GS: If, even in a religious life, it is really most important to behave properly, not to believe particular things, then isn't sufficient for a computer judge just to behave properly, and not to have to believe it is responsible for those judgments? Is there a necessary link between believing I have a moral responsibility and actually doing the right thing or being a good judge?
HT: That's a very good question. I hadn't thought about that before. Let me start with the usual anecdote, which is the famous, I think the original form of the joke is, "How do you paint perfectly?" "That's easy, just become perfect and paint naturally." You're right to put me on the spot on this, because of course, one of the points that George Fox, one of the principle articulate founders of Quakerism, based his belief in the possibility of living the Kingdom, was "Be ye therefore perfect." Personally I can't do the Scriptural quotation business, that's not my strong point, but that's the text he started from. Now the fact of the matter is that most of us aren't perfect. It's only the holy fools who can act in the right way without thinking about it first. And especially for hyper self-conscious intellectuals such as myself, I have to think about what I do even if I wouldn't directly start out by saying, "Here are ten propositions which I acknowledge the truth of and my actions follow from them." That's not the way one tends to do it. One tends to think in terms of role models, in terms of precedent. That's a dry word for something that's more active than that. And in terms of self-consciously practicing moral behavior so that you will do the right thing when the time arises, when the circumstances arise. The slightly jocular way of putting it is, "If you have to think about it before doing something, does it count?" If you have to weigh it up, if you have to tell yourself, "Now the right thing to do here is to give the money back," or to say that you'll clean up the garbage, or whatever it is because, "I know that's the right thing to do so I really have to do it, right." If you have to talk yourself into doing the right thing, can you take any credit for it? Well, of course you can. But asking that question reveals a naive wish that one could just do the right thing naturally. But given that, historically, certainly in 1985 when that paper was written and the years leading up to that, no-one conceived --- ("no-one" is too strong) the mainstream view of artificial constructs was of constructs whose behavior was designed into them. So if you didn't design into this construct a moral sensibility, it wouldn't have one. Now, in the twelve years since then, the debate has become much more evenly balanced between two perspectives, which if I can put them simplistically are: on the one hand, we will build out-of-the-box intelligent artifacts that will spring forth fully formed from their creator's brow (this was by far the dominant orthodoxy in the late seventies and early eighties). And on the other hand, that's too hard: We will build the computational equivalent of a child and let it learn to be an adult, which is easier, because babies are much simpler behavers than adults. That's pretty hard too, because we don't know very much, still, about how babies get to be adults in terms of their intelligence.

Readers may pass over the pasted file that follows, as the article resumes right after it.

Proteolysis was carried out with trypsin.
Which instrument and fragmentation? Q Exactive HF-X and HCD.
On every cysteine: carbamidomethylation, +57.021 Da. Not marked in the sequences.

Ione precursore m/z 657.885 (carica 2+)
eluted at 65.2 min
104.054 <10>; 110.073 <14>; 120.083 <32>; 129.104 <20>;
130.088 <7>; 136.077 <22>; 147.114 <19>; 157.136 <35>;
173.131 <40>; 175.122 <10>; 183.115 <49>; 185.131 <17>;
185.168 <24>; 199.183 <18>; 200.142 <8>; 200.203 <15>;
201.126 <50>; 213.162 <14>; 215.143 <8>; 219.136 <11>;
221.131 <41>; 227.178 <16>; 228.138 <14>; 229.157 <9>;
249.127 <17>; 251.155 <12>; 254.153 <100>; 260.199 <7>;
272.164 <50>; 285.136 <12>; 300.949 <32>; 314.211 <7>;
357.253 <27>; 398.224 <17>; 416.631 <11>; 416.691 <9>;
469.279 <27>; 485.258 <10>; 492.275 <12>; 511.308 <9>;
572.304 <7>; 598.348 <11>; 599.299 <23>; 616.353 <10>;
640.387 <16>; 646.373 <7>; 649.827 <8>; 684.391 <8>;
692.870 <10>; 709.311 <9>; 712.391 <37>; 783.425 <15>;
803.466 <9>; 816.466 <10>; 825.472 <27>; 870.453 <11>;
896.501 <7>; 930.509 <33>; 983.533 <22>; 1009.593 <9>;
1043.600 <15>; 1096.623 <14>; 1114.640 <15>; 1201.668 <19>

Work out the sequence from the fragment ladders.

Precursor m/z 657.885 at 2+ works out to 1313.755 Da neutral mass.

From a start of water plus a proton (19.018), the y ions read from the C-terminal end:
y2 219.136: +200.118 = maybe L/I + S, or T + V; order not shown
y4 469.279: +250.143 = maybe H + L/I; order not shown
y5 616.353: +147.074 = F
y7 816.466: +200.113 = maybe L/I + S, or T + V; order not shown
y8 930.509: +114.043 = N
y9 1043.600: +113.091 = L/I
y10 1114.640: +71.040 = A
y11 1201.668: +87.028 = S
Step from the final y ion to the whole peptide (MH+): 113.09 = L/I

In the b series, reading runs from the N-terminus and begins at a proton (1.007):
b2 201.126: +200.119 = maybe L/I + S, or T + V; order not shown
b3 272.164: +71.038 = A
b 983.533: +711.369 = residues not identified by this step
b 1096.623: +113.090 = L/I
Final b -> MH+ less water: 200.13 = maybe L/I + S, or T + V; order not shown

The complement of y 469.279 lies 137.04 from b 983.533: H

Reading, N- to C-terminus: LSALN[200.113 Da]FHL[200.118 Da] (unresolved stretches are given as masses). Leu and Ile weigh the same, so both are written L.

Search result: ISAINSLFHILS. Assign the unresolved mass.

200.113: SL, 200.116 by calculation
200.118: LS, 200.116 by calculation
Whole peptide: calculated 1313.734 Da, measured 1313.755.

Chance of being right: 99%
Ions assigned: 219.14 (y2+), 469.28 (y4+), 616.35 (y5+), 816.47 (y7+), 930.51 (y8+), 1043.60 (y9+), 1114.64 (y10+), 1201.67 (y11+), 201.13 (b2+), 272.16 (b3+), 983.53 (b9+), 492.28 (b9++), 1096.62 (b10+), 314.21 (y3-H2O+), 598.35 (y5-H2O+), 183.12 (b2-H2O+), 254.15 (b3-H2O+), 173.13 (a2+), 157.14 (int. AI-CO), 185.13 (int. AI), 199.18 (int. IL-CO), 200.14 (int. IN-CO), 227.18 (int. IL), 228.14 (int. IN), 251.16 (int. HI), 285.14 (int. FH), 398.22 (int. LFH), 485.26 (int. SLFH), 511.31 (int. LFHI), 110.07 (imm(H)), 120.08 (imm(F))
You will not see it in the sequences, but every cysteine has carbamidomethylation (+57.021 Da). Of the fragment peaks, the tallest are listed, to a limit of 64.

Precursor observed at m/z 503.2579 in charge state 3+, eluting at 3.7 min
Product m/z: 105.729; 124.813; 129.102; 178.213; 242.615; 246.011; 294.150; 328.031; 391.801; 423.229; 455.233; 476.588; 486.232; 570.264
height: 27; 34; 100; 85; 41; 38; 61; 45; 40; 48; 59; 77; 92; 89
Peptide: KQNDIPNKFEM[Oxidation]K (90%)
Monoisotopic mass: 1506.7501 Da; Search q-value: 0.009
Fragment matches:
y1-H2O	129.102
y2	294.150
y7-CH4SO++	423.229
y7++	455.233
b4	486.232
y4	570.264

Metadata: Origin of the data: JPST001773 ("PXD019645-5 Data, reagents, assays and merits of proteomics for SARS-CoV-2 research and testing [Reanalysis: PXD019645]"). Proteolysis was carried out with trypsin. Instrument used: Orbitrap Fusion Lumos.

GS: That transformation itself is probably one of the most complex things that a human will ever do, moving from the infant into the adult.